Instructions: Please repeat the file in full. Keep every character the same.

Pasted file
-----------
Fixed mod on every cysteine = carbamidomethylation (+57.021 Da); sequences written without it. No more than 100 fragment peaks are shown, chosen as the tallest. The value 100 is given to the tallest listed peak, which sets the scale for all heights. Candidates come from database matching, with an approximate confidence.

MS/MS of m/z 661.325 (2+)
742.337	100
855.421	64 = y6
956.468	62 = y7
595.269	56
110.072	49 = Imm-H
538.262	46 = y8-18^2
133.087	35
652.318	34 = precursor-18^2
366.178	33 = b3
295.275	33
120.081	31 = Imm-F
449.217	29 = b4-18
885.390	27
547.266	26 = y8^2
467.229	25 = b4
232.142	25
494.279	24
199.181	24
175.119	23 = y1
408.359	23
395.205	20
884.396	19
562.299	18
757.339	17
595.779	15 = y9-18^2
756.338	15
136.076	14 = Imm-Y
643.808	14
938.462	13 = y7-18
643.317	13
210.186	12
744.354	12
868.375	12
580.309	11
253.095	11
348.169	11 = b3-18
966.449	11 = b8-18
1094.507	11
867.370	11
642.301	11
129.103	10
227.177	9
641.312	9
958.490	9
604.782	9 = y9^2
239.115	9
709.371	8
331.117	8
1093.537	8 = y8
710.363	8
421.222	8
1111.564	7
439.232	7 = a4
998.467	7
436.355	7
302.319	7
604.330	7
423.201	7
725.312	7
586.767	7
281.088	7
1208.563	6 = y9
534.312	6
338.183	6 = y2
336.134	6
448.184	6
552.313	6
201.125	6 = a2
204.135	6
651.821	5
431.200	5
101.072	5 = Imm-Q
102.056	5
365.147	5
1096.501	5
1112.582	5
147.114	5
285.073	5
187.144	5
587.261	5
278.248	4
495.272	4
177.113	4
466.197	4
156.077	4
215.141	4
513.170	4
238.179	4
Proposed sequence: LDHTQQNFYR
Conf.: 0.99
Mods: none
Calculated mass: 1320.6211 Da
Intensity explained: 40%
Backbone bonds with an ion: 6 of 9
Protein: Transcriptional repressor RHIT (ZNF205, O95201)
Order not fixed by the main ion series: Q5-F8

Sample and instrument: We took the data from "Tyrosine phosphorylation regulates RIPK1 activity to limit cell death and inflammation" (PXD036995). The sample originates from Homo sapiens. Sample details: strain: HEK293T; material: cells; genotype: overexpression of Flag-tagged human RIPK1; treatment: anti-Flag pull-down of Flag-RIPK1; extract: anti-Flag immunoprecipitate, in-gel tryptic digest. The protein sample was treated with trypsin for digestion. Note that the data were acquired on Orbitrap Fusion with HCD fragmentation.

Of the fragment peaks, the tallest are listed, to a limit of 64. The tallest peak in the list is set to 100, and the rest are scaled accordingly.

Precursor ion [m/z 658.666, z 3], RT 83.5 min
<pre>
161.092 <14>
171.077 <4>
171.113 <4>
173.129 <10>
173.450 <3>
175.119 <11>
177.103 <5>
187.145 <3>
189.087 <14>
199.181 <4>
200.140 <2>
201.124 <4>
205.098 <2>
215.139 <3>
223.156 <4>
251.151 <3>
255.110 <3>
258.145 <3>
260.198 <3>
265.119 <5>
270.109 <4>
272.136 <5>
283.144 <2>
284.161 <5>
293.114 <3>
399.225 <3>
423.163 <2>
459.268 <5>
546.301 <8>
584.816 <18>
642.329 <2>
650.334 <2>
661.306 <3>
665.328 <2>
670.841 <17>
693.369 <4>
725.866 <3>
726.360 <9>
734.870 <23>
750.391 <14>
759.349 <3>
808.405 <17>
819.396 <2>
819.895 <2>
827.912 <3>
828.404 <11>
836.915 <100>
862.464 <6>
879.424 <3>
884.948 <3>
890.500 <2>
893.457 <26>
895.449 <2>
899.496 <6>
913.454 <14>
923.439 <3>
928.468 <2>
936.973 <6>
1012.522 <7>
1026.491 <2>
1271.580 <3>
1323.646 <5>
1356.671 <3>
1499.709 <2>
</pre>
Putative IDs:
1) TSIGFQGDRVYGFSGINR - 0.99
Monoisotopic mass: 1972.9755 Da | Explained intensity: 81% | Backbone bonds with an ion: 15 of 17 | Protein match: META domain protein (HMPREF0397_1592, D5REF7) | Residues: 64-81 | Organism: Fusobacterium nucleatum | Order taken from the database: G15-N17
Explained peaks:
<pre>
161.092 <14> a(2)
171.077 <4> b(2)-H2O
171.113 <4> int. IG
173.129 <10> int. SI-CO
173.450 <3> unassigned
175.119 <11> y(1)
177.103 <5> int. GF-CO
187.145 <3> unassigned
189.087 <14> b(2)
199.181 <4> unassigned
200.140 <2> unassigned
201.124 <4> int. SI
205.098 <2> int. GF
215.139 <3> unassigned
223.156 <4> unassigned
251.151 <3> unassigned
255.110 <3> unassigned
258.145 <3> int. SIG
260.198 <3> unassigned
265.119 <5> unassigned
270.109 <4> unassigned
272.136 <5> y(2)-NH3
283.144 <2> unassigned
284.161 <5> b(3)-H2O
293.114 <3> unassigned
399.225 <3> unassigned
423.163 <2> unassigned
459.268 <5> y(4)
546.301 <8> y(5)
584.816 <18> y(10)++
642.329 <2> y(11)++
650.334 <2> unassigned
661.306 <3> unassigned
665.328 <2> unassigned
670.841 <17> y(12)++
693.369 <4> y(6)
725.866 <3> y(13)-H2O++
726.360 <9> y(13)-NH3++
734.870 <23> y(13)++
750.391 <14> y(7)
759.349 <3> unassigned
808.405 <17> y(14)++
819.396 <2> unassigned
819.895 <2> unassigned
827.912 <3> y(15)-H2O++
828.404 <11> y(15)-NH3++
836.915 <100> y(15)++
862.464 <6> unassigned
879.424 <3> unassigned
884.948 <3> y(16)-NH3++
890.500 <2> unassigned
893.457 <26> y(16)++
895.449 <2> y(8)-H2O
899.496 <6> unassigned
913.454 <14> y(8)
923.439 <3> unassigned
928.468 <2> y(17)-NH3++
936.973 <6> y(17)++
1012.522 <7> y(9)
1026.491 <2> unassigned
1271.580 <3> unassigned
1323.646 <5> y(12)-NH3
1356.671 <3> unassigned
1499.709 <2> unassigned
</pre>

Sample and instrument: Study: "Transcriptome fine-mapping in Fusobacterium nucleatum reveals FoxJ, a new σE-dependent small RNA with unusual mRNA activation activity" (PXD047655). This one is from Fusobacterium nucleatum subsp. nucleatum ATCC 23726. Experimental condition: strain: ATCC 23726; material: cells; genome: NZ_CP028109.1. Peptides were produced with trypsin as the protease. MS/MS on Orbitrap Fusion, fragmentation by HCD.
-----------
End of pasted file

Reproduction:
Fixed mod on every cysteine = carbamidomethylation (+57.021 Da); sequences written without it. No more than 100 fragment peaks are shown, chosen as the tallest. The value 100 is given to the tallest listed peak, which sets the scale for all heights. Candidates come from database matching, with an approximate confidence.

MS/MS of m/z 661.325 (2+)
742.337	100
855.421	64 = y6
956.468	62 = y7
595.269	56
110.072	49 = Imm-H
538.262	46 = y8-18^2
133.087	35
652.318	34 = precursor-18^2
366.178	33 = b3
295.275	33
120.081	31 = Imm-F
449.217	29 = b4-18
885.390	27
547.266	26 = y8^2
467.229	25 = b4
232.142	25
494.279	24
199.181	24
175.119	23 = y1
408.359	23
395.205	20
884.396	19
562.299	18
757.339	17
595.779	15 = y9-18^2
756.338	15
136.076	14 = Imm-Y
643.808	14
938.462	13 = y7-18
643.317	13
210.186	12
744.354	12
868.375	12
580.309	11
253.095	11
348.169	11 = b3-18
966.449	11 = b8-18
1094.507	11
867.370	11
642.301	11
129.103	10
227.177	9
641.312	9
958.490	9
604.782	9 = y9^2
239.115	9
709.371	8
331.117	8
1093.537	8 = y8
710.363	8
421.222	8
1111.564	7
439.232	7 = a4
998.467	7
436.355	7
302.319	7
604.330	7
423.201	7
725.312	7
586.767	7
281.088	7
1208.563	6 = y9
534.312	6
338.183	6 = y2
336.134	6
448.184	6
552.313	6
201.125	6 = a2
204.135	6
651.821	5
431.200	5
101.072	5 = Imm-Q
102.056	5
365.147	5
1096.501	5
1112.582	5
147.114	5
285.073	5
187.144	5
587.261	5
278.248	4
495.272	4
177.113	4
466.197	4
156.077	4
215.141	4
513.170	4
238.179	4
Proposed sequence: LDHTQQNFYR
Conf.: 0.99
Mods: none
Calculated mass: 1320.6211 Da
Intensity explained: 40%
Backbone bonds with an ion: 6 of 9
Protein: Transcriptional repressor RHIT (ZNF205, O95201)
Order not fixed by the main ion series: Q5-F8

Sample and instrument: We took the data from "Tyrosine phosphorylation regulates RIPK1 activity to limit cell death and inflammation" (PXD036995). The sample originates from Homo sapiens. Sample details: strain: HEK293T; material: cells; genotype: overexpression of Flag-tagged human RIPK1; treatment: anti-Flag pull-down of Flag-RIPK1; extract: anti-Flag immunoprecipitate, in-gel tryptic digest. The protein sample was treated with trypsin for digestion. Note that the data were acquired on Orbitrap Fusion with HCD fragmentation.

Of the fragment peaks, the tallest are listed, to a limit of 64. The tallest peak in the list is set to 100, and the rest are scaled accordingly.

Precursor ion [m/z 658.666, z 3], RT 83.5 min
<pre>
161.092 <14>
171.077 <4>
171.113 <4>
173.129 <10>
173.450 <3>
175.119 <11>
177.103 <5>
187.145 <3>
189.087 <14>
199.181 <4>
200.140 <2>
201.124 <4>
205.098 <2>
215.139 <3>
223.156 <4>
251.151 <3>
255.110 <3>
258.145 <3>
260.198 <3>
265.119 <5>
270.109 <4>
272.136 <5>
283.144 <2>
284.161 <5>
293.114 <3>
399.225 <3>
423.163 <2>
459.268 <5>
546.301 <8>
584.816 <18>
642.329 <2>
650.334 <2>
661.306 <3>
665.328 <2>
670.841 <17>
693.369 <4>
725.866 <3>
726.360 <9>
734.870 <23>
750.391 <14>
759.349 <3>
808.405 <17>
819.396 <2>
819.895 <2>
827.912 <3>
828.404 <11>
836.915 <100>
862.464 <6>
879.424 <3>
884.948 <3>
890.500 <2>
893.457 <26>
895.449 <2>
899.496 <6>
913.454 <14>
923.439 <3>
928.468 <2>
936.973 <6>
1012.522 <7>
1026.491 <2>
1271.580 <3>
1323.646 <5>
1356.671 <3>
1499.709 <2>
</pre>
Putative IDs:
1) TSIGFQGDRVYGFSGINR - 0.99
Monoisotopic mass: 1972.9755 Da | Explained intensity: 81% | Backbone bonds with an ion: 15 of 17 | Protein match: META domain protein (HMPREF0397_1592, D5REF7) | Residues: 64-81 | Organism: Fusobacterium nucleatum | Order taken from the database: G15-N17
Explained peaks:
<pre>
161.092 <14> a(2)
171.077 <4> b(2)-H2O
171.113 <4> int. IG
173.129 <10> int. SI-CO
173.450 <3> unassigned
175.119 <11> y(1)
177.103 <5> int. GF-CO
187.145 <3> unassigned
189.087 <14> b(2)
199.181 <4> unassigned
200.140 <2> unassigned
201.124 <4> int. SI
205.098 <2> int. GF
215.139 <3> unassigned
223.156 <4> unassigned
251.151 <3> unassigned
255.110 <3> unassigned
258.145 <3> int. SIG
260.198 <3> unassigned
265.119 <5> unassigned
270.109 <4> unassigned
272.136 <5> y(2)-NH3
283.144 <2> unassigned
284.161 <5> b(3)-H2O
293.114 <3> unassigned
399.225 <3> unassigned
423.163 <2> unassigned
459.268 <5> y(4)
546.301 <8> y(5)
584.816 <18> y(10)++
642.329 <2> y(11)++
650.334 <2> unassigned
661.306 <3> unassigned
665.328 <2> unassigned
670.841 <17> y(12)++
693.369 <4> y(6)
725.866 <3> y(13)-H2O++
726.360 <9> y(13)-NH3++
734.870 <23> y(13)++
750.391 <14> y(7)
759.349 <3> unassigned
808.405 <17> y(14)++
819.396 <2> unassigned
819.895 <2> unassigned
827.912 <3> y(15)-H2O++
828.404 <11> y(15)-NH3++
836.915 <100> y(15)++
862.464 <6> unassigned
879.424 <3> unassigned
884.948 <3> y(16)-NH3++
890.500 <2> unassigned
893.457 <26> y(16)++
895.449 <2> y(8)-H2O
899.496 <6> unassigned
913.454 <14> y(8)
923.439 <3> unassigned
928.468 <2> y(17)-NH3++
936.973 <6> y(17)++
1012.522 <7> y(9)
1026.491 <2> unassigned
1271.580 <3> unassigned
1323.646 <5> y(12)-NH3
1356.671 <3> unassigned
1499.709 <2> unassigned
</pre>

Sample and instrument: Study: "Transcriptome fine-mapping in Fusobacterium nucleatum reveals FoxJ, a new σE-dependent small RNA with unusual mRNA activation activity" (PXD047655). This one is from Fusobacterium nucleatum subsp. nucleatum ATCC 23726. Experimental condition: strain: ATCC 23726; material: cells; genome: NZ_CP028109.1. Peptides were produced with trypsin as the protease. MS/MS on Orbitrap Fusion, fragmentation by HCD.